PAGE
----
Bernel Louingston Neale.
PHILIPSBURG--Bernel Louingston Neale (53) was sentenced to fourteen years in prison by the Court of First Instance on Wednesday. He was held responsible for the brutal murder of 49-year-old Methodist Agogic Center (MAC) art teacher Rhonda Thomas-Richmond.
The Prosecutor’s Office had called for a prison sentence of 16 years during the trial in this case, which took place November 10.
Neale, who was born in St. Kitts and Nevis, was arrested at his home in Middle Region on February 17, two days after the victim was found dead in her home on White Sands Road in Beacon Hill.
Her two daughters found their mother’s lifeless body in a pool of blood on a bedroom floor in her home. She had been stabbed five times in her face and neck with a kitchen knife. One of the stabs slashed her carotid artery, which caused her death.
Traces of blood were found on the knob on the inside of the bedroom door. Investigations by Netherlands Forensic Institute (NFI) found many traces of the victim’s DNA on the doorknob and a relatively small quantity of Neale’s DNA. However, the suspect denied that he had anything to do with the woman’s death.
For three years, Neale and Richmond had been in a problematic relationship, which allegedly turned sour driven by jealousy. Witness statements, video-surveillance camera images and the suspect’s telephone records placed the defendant in the vicinity of the crime scene.
Neale was questioned by the police on several occasions. According to the court, he gave inconsistent statements, which he altered every time after being confronted with new evidence. He did not provide any insight into the motive for his actions and did not take any responsibility, the court said.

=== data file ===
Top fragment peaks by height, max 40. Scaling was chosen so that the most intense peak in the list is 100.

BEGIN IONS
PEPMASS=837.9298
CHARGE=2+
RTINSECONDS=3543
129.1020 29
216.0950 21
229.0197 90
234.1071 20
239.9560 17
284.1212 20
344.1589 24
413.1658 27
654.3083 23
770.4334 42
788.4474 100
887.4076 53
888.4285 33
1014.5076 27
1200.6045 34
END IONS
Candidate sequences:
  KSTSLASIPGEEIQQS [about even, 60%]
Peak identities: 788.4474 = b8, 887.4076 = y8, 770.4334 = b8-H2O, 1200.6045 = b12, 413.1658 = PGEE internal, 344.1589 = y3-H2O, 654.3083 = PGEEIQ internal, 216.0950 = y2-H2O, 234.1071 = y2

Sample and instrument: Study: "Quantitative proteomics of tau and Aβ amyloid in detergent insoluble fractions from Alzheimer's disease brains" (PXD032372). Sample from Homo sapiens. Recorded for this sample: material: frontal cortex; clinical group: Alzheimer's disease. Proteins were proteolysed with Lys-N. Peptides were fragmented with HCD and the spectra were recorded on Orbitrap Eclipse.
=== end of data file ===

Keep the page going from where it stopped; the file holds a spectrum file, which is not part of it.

“On the contrary, the suspect sent two more WhatsApp messages to the victim the next morning, apparently to give the impression that nothing was wrong,” the judge said in reading out the verdict.
In sentencing, the court also considered that it was stated in the autopsy report that the victim had suffered multiple facial injuries as a result of blunt force before the fatal injury was inflicted. This could explain why hardly any injuries were found on the victim, indicating that she had defended herself.
During the hearing in this case, attorney-at-law Marlon Hart filed claims for material and immaterial damages to the amounts of NAf. 67,349 and NAf. 74,248, on behalf of the victim’s two daughters.
The court established that both daughters of the “prominent and beloved art teacher” were entitled to damages, as they are suffering from major depression, anxiety and post-traumatic stress disorder (PTSD). The judge awarded damages of NAf. 21,500 and NAf. 33,401, respectively.